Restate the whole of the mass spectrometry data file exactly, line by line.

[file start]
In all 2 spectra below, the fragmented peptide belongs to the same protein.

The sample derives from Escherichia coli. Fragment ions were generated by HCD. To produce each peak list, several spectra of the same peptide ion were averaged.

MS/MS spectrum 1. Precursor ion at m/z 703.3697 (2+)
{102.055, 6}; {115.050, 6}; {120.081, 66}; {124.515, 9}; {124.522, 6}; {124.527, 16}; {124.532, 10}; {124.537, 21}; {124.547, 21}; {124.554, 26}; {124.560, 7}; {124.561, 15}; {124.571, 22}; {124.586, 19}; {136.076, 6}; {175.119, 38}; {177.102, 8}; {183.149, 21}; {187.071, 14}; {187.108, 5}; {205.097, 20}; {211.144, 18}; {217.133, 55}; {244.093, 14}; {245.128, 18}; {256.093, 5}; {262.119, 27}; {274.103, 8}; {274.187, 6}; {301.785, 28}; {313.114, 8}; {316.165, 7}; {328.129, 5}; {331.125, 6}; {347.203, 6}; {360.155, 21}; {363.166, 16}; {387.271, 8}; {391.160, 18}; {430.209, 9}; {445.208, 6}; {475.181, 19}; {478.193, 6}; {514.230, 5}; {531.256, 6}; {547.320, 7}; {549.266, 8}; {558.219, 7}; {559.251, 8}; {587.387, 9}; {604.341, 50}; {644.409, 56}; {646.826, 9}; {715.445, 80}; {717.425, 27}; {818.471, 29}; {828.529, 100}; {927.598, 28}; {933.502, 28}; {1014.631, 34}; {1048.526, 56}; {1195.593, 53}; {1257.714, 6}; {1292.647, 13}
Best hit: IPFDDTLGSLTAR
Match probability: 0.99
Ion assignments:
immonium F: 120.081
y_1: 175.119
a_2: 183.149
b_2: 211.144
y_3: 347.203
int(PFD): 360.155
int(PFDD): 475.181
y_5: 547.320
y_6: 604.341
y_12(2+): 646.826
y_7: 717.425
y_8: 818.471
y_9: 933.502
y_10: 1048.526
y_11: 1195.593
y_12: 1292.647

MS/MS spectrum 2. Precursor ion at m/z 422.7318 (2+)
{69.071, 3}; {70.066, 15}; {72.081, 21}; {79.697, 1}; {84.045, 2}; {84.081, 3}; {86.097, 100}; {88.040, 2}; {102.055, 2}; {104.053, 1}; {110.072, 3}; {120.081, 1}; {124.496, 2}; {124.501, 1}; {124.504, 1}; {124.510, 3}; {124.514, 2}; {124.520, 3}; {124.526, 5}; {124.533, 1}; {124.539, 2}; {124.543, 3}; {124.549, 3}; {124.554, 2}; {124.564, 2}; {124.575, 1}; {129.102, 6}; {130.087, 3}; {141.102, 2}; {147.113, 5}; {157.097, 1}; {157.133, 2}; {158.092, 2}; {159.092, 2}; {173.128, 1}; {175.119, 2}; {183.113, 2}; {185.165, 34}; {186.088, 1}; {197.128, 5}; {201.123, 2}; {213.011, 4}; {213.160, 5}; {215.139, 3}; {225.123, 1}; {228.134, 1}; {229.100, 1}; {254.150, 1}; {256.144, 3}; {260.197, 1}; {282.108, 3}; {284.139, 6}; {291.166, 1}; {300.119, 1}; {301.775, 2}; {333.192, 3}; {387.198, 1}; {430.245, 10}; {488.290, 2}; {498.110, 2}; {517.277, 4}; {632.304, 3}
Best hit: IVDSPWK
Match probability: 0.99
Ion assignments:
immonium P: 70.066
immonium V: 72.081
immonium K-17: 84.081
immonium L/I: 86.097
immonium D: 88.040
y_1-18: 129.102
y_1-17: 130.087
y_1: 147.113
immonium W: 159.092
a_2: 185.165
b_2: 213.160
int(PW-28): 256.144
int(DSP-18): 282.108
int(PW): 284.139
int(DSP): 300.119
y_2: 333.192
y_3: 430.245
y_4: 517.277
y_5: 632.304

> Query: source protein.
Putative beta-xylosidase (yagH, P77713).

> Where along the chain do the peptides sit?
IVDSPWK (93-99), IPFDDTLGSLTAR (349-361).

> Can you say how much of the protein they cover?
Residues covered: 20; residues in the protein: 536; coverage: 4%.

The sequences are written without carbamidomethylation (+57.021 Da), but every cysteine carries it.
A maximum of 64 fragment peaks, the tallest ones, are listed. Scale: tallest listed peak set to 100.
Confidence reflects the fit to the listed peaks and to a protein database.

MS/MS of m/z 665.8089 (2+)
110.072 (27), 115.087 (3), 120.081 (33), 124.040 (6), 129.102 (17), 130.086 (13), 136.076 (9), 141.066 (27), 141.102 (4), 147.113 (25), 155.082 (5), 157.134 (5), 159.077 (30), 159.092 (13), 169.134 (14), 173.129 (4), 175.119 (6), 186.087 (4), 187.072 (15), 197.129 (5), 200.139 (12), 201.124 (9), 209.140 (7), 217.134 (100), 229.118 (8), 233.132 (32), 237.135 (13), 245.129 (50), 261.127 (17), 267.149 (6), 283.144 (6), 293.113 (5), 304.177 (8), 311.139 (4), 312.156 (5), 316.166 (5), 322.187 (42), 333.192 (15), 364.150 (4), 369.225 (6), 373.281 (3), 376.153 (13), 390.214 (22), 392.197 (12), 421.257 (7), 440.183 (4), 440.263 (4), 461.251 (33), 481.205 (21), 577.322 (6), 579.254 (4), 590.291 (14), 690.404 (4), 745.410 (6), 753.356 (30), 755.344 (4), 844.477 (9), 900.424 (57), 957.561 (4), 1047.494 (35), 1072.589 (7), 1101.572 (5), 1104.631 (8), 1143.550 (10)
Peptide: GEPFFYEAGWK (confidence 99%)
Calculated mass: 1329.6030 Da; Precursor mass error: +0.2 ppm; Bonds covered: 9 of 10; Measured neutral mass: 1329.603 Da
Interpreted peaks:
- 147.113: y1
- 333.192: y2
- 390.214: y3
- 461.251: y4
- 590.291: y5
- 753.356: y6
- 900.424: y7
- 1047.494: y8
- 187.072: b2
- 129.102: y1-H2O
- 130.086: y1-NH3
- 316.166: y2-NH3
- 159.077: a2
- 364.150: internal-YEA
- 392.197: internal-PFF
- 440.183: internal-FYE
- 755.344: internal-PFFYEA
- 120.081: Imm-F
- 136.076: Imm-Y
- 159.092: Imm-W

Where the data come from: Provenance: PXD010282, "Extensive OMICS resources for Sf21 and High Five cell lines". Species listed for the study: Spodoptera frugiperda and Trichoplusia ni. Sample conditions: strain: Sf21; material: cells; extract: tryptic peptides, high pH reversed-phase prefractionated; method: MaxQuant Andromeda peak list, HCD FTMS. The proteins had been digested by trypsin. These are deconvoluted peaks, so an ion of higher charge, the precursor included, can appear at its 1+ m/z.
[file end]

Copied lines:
In all 2 spectra below, the fragmented peptide belongs to the same protein.

The sample derives from Escherichia coli. Fragment ions were generated by HCD. To produce each peak list, several spectra of the same peptide ion were averaged.

MS/MS spectrum 1. Precursor ion at m/z 703.3697 (2+)
{102.055, 6}; {115.050, 6}; {120.081, 66}; {124.515, 9}; {124.522, 6}; {124.527, 16}; {124.532, 10}; {124.537, 21}; {124.547, 21}; {124.554, 26}; {124.560, 7}; {124.561, 15}; {124.571, 22}; {124.586, 19}; {136.076, 6}; {175.119, 38}; {177.102, 8}; {183.149, 21}; {187.071, 14}; {187.108, 5}; {205.097, 20}; {211.144, 18}; {217.133, 55}; {244.093, 14}; {245.128, 18}; {256.093, 5}; {262.119, 27}; {274.103, 8}; {274.187, 6}; {301.785, 28}; {313.114, 8}; {316.165, 7}; {328.129, 5}; {331.125, 6}; {347.203, 6}; {360.155, 21}; {363.166, 16}; {387.271, 8}; {391.160, 18}; {430.209, 9}; {445.208, 6}; {475.181, 19}; {478.193, 6}; {514.230, 5}; {531.256, 6}; {547.320, 7}; {549.266, 8}; {558.219, 7}; {559.251, 8}; {587.387, 9}; {604.341, 50}; {644.409, 56}; {646.826, 9}; {715.445, 80}; {717.425, 27}; {818.471, 29}; {828.529, 100}; {927.598, 28}; {933.502, 28}; {1014.631, 34}; {1048.526, 56}; {1195.593, 53}; {1257.714, 6}; {1292.647, 13}
Best hit: IPFDDTLGSLTAR
Match probability: 0.99
Ion assignments:
immonium F: 120.081
y_1: 175.119
a_2: 183.149
b_2: 211.144
y_3: 347.203
int(PFD): 360.155
int(PFDD): 475.181
y_5: 547.320
y_6: 604.341
y_12(2+): 646.826
y_7: 717.425
y_8: 818.471
y_9: 933.502
y_10: 1048.526
y_11: 1195.593
y_12: 1292.647

MS/MS spectrum 2. Precursor ion at m/z 422.7318 (2+)
{69.071, 3}; {70.066, 15}; {72.081, 21}; {79.697, 1}; {84.045, 2}; {84.081, 3}; {86.097, 100}; {88.040, 2}; {102.055, 2}; {104.053, 1}; {110.072, 3}; {120.081, 1}; {124.496, 2}; {124.501, 1}; {124.504, 1}; {124.510, 3}; {124.514, 2}; {124.520, 3}; {124.526, 5}; {124.533, 1}; {124.539, 2}; {124.543, 3}; {124.549, 3}; {124.554, 2}; {124.564, 2}; {124.575, 1}; {129.102, 6}; {130.087, 3}; {141.102, 2}; {147.113, 5}; {157.097, 1}; {157.133, 2}; {158.092, 2}; {159.092, 2}; {173.128, 1}; {175.119, 2}; {183.113, 2}; {185.165, 34}; {186.088, 1}; {197.128, 5}; {201.123, 2}; {213.011, 4}; {213.160, 5}; {215.139, 3}; {225.123, 1}; {228.134, 1}; {229.100, 1}; {254.150, 1}; {256.144, 3}; {260.197, 1}; {282.108, 3}; {284.139, 6}; {291.166, 1}; {300.119, 1}; {301.775, 2}; {333.192, 3}; {387.198, 1}; {430.245, 10}; {488.290, 2}; {498.110, 2}; {517.277, 4}; {632.304, 3}
Best hit: IVDSPWK
Match probability: 0.99
Ion assignments:
immonium P: 70.066
immonium V: 72.081
immonium K-17: 84.081
immonium L/I: 86.097
immonium D: 88.040
y_1-18: 129.102
y_1-17: 130.087
y_1: 147.113
immonium W: 159.092
a_2: 185.165
b_2: 213.160
int(PW-28): 256.144
int(DSP-18): 282.108
int(PW): 284.139
int(DSP): 300.119
y_2: 333.192
y_3: 430.245
y_4: 517.277
y_5: 632.304

> Query: source protein.
Putative beta-xylosidase (yagH, P77713).

> Where along the chain do the peptides sit?
IVDSPWK (93-99), IPFDDTLGSLTAR (349-361).

> Can you say how much of the protein they cover?
Residues covered: 20; residues in the protein: 536; coverage: 4%.

The sequences are written without carbamidomethylation (+57.021 Da), but every cysteine carries it.
A maximum of 64 fragment peaks, the tallest ones, are listed. Scale: tallest listed peak set to 100.
Confidence reflects the fit to the listed peaks and to a protein database.

MS/MS of m/z 665.8089 (2+)
110.072 (27), 115.087 (3), 120.081 (33), 124.040 (6), 129.102 (17), 130.086 (13), 136.076 (9), 141.066 (27), 141.102 (4), 147.113 (25), 155.082 (5), 157.134 (5), 159.077 (30), 159.092 (13), 169.134 (14), 173.129 (4), 175.119 (6), 186.087 (4), 187.072 (15), 197.129 (5), 200.139 (12), 201.124 (9), 209.140 (7), 217.134 (100), 229.118 (8), 233.132 (32), 237.135 (13), 245.129 (50), 261.127 (17), 267.149 (6), 283.144 (6), 293.113 (5), 304.177 (8), 311.139 (4), 312.156 (5), 316.166 (5), 322.187 (42), 333.192 (15), 364.150 (4), 369.225 (6), 373.281 (3), 376.153 (13), 390.214 (22), 392.197 (12), 421.257 (7), 440.183 (4), 440.263 (4), 461.251 (33), 481.205 (21), 577.322 (6), 579.254 (4), 590.291 (14), 690.404 (4), 745.410 (6), 753.356 (30), 755.344 (4), 844.477 (9), 900.424 (57), 957.561 (4), 1047.494 (35), 1072.589 (7), 1101.572 (5), 1104.631 (8), 1143.550 (10)
Peptide: GEPFFYEAGWK (confidence 99%)
Calculated mass: 1329.6030 Da; Precursor mass error: +0.2 ppm; Bonds covered: 9 of 10; Measured neutral mass: 1329.603 Da
Interpreted peaks:
- 147.113: y1
- 333.192: y2
- 390.214: y3
- 461.251: y4
- 590.291: y5
- 753.356: y6
- 900.424: y7
- 1047.494: y8
- 187.072: b2
- 129.102: y1-H2O
- 130.086: y1-NH3
- 316.166: y2-NH3
- 159.077: a2
- 364.150: internal-YEA
- 392.197: internal-PFF
- 440.183: internal-FYE
- 755.344: internal-PFFYEA
- 120.081: Imm-F
- 136.076: Imm-Y
- 159.092: Imm-W

Where the data come from: Provenance: PXD010282, "Extensive OMICS resources for Sf21 and High Five cell lines". Species listed for the study: Spodoptera frugiperda and Trichoplusia ni. Sample conditions: strain: Sf21; material: cells; extract: tryptic peptides, high pH reversed-phase prefractionated; method: MaxQuant Andromeda peak list, HCD FTMS. The proteins had been digested by trypsin. These are deconvoluted peaks, so an ion of higher charge, the precursor included, can appear at its 1+ m/z.